2

We recently purchased a 15' Willow tree. After planting it, the main trunk is straight, however approximately 5' up it starts to have a very bad lean to the right. How can we fix it without damaging the tree?

  • 3
    Please, please send pictures. How long ago did you plant this tree? How big of a pot or how big was the root ball? What did you do to plant this tree? Watering schedule, fertilizer or any amendments? Have you attempted any pruning? Sounds as if a small session of correct pruning will be all this tree needs to grow straight without the need to stake. We can help you prune with enough pictures, video. What species of willow is this tree? – stormy Oct 7 '15 at 20:21
2

At 15', if the trunk has set, you cannot correct the lean. If it is simply a weak trunk (try pulling the trunk the opposite direction, and see if the trunk bends over that way), you may be able to use temporary staking to correct the lean. I have seen that often, where a large willow was planted, and after even a small amount of top growth, has become too heavy in the crown. If you do not correct it, it will set that way, and there will be no way to fix it. Sometimes lightly thinning the crown helps, too.

If the trunk is already rigidly set with a bad bend in it, I'm afraid you can't do much, except train the crown out further on one side, to compensate (kind of centering the tree's weight over the root flare).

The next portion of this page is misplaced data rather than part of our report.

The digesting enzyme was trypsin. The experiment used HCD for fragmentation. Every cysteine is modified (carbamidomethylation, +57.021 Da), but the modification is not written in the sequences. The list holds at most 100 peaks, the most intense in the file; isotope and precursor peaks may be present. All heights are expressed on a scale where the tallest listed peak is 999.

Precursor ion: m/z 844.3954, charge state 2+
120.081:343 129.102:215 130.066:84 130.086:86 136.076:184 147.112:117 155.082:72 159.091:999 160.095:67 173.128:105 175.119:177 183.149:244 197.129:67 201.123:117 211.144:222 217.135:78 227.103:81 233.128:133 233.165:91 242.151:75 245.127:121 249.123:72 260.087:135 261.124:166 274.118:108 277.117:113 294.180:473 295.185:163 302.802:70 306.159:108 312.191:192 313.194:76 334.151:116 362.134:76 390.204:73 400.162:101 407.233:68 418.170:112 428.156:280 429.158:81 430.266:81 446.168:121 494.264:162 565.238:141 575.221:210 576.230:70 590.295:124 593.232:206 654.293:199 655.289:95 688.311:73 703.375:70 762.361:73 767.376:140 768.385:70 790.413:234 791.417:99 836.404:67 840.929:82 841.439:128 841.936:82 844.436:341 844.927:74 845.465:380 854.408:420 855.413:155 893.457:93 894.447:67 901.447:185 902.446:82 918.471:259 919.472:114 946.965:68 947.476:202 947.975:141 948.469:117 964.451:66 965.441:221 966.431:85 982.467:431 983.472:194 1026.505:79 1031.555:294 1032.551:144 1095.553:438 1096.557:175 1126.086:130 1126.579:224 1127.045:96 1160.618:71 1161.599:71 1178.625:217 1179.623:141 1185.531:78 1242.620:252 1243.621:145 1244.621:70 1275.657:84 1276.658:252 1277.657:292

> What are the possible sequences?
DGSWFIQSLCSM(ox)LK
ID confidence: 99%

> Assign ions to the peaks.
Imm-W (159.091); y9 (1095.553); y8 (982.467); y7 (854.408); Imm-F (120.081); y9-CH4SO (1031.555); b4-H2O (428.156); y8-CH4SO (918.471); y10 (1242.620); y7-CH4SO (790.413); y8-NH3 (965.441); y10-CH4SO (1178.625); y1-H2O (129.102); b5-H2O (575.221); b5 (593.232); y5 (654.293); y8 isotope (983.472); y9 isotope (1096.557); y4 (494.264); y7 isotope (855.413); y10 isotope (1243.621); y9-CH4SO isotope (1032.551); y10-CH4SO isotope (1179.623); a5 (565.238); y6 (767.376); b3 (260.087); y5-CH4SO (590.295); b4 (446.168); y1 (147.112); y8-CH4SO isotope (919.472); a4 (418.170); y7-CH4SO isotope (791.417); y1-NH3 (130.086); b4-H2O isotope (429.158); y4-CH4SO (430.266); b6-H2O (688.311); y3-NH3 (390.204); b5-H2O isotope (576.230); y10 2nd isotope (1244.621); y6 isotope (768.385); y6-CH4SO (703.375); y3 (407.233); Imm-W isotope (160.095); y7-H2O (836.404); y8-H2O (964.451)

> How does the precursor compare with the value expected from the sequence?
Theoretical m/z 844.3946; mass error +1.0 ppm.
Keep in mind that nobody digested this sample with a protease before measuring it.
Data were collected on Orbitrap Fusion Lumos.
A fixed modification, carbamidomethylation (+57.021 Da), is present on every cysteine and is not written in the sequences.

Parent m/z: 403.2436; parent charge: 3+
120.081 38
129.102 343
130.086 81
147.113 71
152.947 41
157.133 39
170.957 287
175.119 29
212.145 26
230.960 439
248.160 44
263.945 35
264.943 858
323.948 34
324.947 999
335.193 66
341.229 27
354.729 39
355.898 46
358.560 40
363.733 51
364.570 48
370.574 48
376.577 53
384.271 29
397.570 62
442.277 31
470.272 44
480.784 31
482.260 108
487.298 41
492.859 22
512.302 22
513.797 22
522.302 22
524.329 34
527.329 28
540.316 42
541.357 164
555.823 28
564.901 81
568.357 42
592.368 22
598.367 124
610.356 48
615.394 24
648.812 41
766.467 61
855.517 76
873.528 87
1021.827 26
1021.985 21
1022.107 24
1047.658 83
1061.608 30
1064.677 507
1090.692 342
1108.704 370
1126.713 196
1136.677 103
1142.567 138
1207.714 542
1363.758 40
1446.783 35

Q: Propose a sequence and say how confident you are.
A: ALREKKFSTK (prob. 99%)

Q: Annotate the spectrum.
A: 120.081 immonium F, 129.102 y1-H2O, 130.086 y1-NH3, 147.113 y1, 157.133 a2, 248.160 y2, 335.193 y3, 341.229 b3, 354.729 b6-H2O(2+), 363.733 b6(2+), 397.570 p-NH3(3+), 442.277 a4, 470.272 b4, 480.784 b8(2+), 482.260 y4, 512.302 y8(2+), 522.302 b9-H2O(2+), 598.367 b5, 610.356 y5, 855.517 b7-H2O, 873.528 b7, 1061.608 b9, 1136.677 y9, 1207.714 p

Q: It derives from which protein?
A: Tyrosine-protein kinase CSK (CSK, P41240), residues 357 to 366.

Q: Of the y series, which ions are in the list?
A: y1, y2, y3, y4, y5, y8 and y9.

• Oh yes you can, this is a bonsai technique turned macro size....take a 4"x4" post and a couple 2x4's put the 4x4 on the outside of the bend, and place the two 2x4 at either end of the post but on the side of the bend. Get 4 pipe clamps of the right size. Clamp the bottom first, not super tight but firm enough not to slip off. Then start clamping down on the top until it's just snug but hasn't done any starightening of the trunk yet. Now that it's in place, straighten the trunk by say two inches toward straight. Every week add 1 inch, one straight, loosen a touch and wait a couple months. – Escoce Oct 7 '15 at 23:41
  • 2
    @Escoce No. That would break a bad bend, if the wood was set. Also, the clamps would be dreadful to the bark, if they were pulling enough to straighten the tree. There is a reason you never see this done. On big trees, with the wood set in a bend, they will retain their spring back anyway, unlike bonsai trees. – J. Musser Oct 8 '15 at 0:26
  • A 15 ft tree is hardly set wood, the trunk is likely only a few inches in diameter. We are talking about willow, not walnut. You are right. It will spring back some, but not entirely. It won't hurt the tree, that's why you use 4 inch wood to spread the load and not girdle. – Escoce Oct 8 '15 at 1:15
  • 2
    Not a great idea... I do not recomend it – J. Musser Oct 8 '15 at 1:46

Not the answer you're looking for? Browse other questions tagged or ask your own question.